was a good guy. And Wild Child
was like, his dog. I think it was a
little bit of borrowing of the “Mad Max” paradigm
of this is a darker world. It is a less polished world, so
let’s reflect that in the way the costumes look, and
the way the characters carry themselves, and
the sort of scruffiness of London’s costumes. Taking someone like
Scott, to start at a place where he was the leader of
the worst group of Mutants that we’d ever seen, and that
he was literally a cyclops. I don’t know that we
actually ever said it– that the reason why he lost
that eye was because Wolverine had cut it out. And that was also how
Wolverine lost his hand. I remember having lots of
conversations about never saying that’s what happened,
and that you’ve just had to put that together on your own. The design of AGE OF
APOCALYPSE Wolverine– I could tell you exactly
like it happened yesterday. I got a call from Bob
Harris, and he says, I’m going into a
meeting in 20 minutes. Can you fax me a quick
sketch of Wolverine? I need it for a meeting,
we’ve got to pitch this, that, or the other thing. I did the worst
drawing of Wolverine. And then at the
last minute, I said, I’m just going to
cut his arm off and put like a stump with a
metal thing on the end of it. Sent it in. And for some reason,
they loved it. That was my big
contribution to the AGE OF APOCALYPSE storyline. I would send stuff to Adam,
and it was like he was reading my mind or something, you know? It always looked much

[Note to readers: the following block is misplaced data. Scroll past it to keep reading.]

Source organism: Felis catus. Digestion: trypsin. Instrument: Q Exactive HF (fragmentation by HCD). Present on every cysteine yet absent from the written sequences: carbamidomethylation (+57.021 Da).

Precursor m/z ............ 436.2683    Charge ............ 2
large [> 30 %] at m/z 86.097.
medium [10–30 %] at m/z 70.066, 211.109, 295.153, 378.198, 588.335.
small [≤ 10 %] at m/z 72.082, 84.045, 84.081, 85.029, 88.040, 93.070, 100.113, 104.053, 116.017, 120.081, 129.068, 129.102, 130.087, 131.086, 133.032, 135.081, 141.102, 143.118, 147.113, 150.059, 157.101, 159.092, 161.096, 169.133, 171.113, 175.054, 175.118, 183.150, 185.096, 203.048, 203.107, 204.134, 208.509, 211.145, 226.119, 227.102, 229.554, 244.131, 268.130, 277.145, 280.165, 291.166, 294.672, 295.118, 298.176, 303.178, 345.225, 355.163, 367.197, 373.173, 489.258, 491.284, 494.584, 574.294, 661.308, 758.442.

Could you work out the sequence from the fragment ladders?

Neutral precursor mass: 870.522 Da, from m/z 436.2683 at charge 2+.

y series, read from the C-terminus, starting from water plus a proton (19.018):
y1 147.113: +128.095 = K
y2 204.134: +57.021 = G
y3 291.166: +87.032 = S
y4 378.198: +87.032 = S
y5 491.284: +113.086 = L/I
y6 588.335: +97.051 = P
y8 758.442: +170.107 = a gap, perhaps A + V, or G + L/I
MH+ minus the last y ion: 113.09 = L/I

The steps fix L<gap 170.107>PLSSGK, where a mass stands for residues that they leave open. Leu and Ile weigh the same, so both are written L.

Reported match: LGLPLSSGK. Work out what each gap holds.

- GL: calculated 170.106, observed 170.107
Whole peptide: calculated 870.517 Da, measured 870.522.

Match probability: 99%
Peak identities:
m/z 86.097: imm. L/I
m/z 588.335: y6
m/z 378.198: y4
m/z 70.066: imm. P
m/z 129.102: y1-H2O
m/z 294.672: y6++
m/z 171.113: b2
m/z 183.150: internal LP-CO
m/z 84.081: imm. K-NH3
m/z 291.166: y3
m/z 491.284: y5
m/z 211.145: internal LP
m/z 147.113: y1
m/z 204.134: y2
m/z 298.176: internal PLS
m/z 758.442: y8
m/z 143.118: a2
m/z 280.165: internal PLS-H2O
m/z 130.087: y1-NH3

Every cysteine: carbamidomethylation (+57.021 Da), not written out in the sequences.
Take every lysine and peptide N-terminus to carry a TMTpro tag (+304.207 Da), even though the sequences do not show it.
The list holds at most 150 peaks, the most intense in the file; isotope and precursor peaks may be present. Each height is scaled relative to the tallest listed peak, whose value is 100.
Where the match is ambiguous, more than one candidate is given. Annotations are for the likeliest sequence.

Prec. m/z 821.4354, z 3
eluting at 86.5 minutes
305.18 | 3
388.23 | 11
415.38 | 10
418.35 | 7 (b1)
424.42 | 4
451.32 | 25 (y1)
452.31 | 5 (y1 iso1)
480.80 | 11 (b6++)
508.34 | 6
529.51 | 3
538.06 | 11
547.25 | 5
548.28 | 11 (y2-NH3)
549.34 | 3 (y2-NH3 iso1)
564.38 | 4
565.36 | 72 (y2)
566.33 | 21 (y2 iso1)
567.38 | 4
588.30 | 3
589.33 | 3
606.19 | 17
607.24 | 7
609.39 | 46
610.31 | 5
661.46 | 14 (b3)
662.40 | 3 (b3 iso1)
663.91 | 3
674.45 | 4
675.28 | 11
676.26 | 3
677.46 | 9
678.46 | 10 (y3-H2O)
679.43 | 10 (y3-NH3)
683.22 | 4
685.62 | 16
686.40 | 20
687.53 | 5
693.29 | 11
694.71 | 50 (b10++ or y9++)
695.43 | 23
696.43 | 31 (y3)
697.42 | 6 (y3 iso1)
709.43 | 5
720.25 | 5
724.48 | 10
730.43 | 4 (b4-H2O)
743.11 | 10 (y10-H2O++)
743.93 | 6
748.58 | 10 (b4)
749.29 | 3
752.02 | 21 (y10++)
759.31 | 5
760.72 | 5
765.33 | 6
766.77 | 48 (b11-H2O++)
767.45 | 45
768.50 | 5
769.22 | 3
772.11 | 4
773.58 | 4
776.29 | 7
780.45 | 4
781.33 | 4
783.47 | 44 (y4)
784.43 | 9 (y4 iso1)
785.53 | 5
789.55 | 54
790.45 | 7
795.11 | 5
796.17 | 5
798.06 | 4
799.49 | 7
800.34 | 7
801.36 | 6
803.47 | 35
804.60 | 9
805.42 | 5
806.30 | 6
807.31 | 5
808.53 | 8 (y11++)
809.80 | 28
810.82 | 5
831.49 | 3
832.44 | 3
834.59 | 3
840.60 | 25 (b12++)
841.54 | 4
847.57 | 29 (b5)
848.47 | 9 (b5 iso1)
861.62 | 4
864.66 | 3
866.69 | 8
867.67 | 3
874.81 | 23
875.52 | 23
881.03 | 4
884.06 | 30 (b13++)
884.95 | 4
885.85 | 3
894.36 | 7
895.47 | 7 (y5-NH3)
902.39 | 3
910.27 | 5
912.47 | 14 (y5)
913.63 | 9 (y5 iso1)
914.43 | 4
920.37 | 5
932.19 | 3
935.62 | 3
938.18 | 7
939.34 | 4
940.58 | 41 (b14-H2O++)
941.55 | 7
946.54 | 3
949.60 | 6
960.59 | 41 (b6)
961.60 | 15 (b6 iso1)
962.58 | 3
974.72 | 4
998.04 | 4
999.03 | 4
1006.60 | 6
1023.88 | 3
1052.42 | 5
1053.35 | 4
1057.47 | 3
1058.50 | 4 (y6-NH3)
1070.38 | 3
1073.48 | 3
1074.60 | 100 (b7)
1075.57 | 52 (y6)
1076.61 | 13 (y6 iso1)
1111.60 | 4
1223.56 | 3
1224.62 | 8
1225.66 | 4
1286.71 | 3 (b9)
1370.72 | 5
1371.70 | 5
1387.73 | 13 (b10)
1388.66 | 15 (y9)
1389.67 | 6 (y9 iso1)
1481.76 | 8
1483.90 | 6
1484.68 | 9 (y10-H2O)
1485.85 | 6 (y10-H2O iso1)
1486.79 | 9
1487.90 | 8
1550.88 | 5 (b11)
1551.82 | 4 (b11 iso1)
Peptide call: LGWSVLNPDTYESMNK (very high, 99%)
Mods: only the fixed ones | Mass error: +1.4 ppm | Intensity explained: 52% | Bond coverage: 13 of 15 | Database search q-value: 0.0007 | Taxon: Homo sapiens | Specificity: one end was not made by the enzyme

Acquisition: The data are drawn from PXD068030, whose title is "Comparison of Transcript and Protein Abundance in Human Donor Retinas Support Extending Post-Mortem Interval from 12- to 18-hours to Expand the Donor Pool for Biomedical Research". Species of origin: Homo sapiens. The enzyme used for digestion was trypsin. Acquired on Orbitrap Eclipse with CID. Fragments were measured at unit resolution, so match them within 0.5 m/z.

like how I pictured it. It was always a joy
to get the pages. There was always this sort
of enthusiasm in the office. Everybody would come
from other offices, or you’d go to
somebody else’s office. Hey, look, these pages came in. It was like, holy smoke. That’s a lot of fun to see it
all clicked together like that. For a lot of people, their
first exposure to the event was going into the comic shop that
week to pick up their latest issue of X-Men, and
finding that it was something completely different. That was part of what made
this such an impactful event. We had people who
were like, don’t go back to the old continuity. Boy, I remember
the hue and cry There were fans who loved it. But there were fans who
were just out for blood because we’d taken away their
precious Kitty and Colossus. People were scared by it,
but then they read the comics, and they went, this is great. This is a new version of
all the characters I love. And everything is weird. Why is it weird? The AGE OF APOCALYPSE
while it’s not Xavier’s dream of humans and mutants
living together, coexisting peacefully,
it is Magneto’s dream. It’s a lot of mutants’ dream. It’s like, us on top,
the humans on the bottom. And it’s one of those careful
what you wish for things. The entire world are
against these people because they’re different. That’s so relatable
to almost everybody. It’s that wideness
of the spectrum, that wonderful
universal relatability that makes it work. Because it’s all stuff that
we see firsthand in our lives. The X-Men at its
core is always pushing back on the fear of the other. Mutants and humans
coexisting in peace might as just well be different
races, different religions, different sexual
orientations living in peace. Those people are ultimately what
makes society the strongest, and ultimately, what’s going
to be the salvation of society. It’s always been the
heart of the franchise, and the characters in
the AGE OF APOCALYPSE who still carry
on that dream are the ones that we identify with. When you have a lot
of complex characters in a complex universe, you
have to let them evolve. Because if they’re not
evolving, they’re dead. SVEN LARSON: Nobody is
cheering for Apocalypse to win. You’re cheering for Magneto,
you’re cheering for Rogue. You’re cheering for the people
who are trying to overthrow an unjust regime and
trying to end prejudice, and end hate, and have
tolerance, and love, and acceptance be the
things that sort of triumph in the world.